3. The gender of manus, sermo, pes, compes, fraus.

What is the gender of nouns of the third declension

ending in Z? in a;? in os?

4. Compare fortis, difficilis, piarvus, miser.

Form and compare the corresponding adverbs.

5. The principal parts of the verbs from which the follow-

ing forms are derived : peteretur, ulunt, praehent, j)erculsum,

abjectum, canit.

6. Inflect in the future indicative and in the present and

imperfect subjunctive, cano, tueor, eo.

7. Write the synopsis in the indicative and subjunctive of

volo in the first person singular, and loquor iu the second

person singular.

8. What classes of verbs take the genitive?

1880.

[In writing Latin words, mark the quantity of the penult in forms of more

than two syllables.]

1, Decline in full doinus, dens, 2^l"^i duo.

2. The gender of ))nh('s, honor, dies, aetas, ratio. Ablative

singular and genitive plural of navis, j^ars, princeps.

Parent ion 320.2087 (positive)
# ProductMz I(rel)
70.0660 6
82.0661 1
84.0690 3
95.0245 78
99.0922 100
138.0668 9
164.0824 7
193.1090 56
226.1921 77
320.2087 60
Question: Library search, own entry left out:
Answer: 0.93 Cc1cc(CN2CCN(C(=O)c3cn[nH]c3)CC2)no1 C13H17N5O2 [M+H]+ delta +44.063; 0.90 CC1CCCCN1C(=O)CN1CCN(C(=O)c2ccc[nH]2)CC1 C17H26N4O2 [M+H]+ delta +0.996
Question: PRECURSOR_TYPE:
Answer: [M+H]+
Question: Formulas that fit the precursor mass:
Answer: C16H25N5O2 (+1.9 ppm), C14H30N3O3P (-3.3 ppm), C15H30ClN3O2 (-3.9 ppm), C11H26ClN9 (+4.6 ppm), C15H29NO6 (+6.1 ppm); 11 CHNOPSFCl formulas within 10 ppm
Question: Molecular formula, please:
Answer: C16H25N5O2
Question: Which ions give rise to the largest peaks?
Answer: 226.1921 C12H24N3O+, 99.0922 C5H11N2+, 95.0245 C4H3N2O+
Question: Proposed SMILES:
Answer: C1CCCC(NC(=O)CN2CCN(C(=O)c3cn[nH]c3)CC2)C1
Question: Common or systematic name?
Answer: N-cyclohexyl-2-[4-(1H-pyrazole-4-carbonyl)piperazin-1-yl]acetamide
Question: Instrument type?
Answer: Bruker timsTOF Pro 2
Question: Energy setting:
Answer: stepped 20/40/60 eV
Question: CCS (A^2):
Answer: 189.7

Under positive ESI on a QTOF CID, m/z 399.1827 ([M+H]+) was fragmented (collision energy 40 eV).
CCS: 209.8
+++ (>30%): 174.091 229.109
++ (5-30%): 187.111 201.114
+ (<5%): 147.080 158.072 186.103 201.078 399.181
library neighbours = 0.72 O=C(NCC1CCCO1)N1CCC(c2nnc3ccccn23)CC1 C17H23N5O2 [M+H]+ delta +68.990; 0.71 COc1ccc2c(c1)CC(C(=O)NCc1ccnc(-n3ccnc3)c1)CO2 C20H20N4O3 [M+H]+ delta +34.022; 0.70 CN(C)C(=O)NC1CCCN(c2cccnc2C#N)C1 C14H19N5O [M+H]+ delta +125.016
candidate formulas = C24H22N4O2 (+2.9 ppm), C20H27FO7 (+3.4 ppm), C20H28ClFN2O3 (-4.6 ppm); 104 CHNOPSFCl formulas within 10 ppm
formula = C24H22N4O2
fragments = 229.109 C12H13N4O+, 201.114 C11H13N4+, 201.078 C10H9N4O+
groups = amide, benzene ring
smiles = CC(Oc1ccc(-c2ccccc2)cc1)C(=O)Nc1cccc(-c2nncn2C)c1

LATIN GRAMMAR. 21

3. Compare the adverbs prudenter^ foj-titer, acriter, 2^arum.

From what adjectives are they derived ?

4. Give the nominative singular in full of quisqiie., cjuis-

piam, quisquiti ; give the meaning of each. AVhen is the

interrogative quis used, and when qui?

5. The principal parts of nanciscor, pasco^ pario, reor.

6. Write the synopsis of capio in the second person

singular indicative and subjunctive active. Give the pres-

ent of jeci, cessi, novi. From what two verbs can tentum

come ?

7. "Write out in full the present indicative of mala, the im-

perative of fero (both voices), the nominative and genitive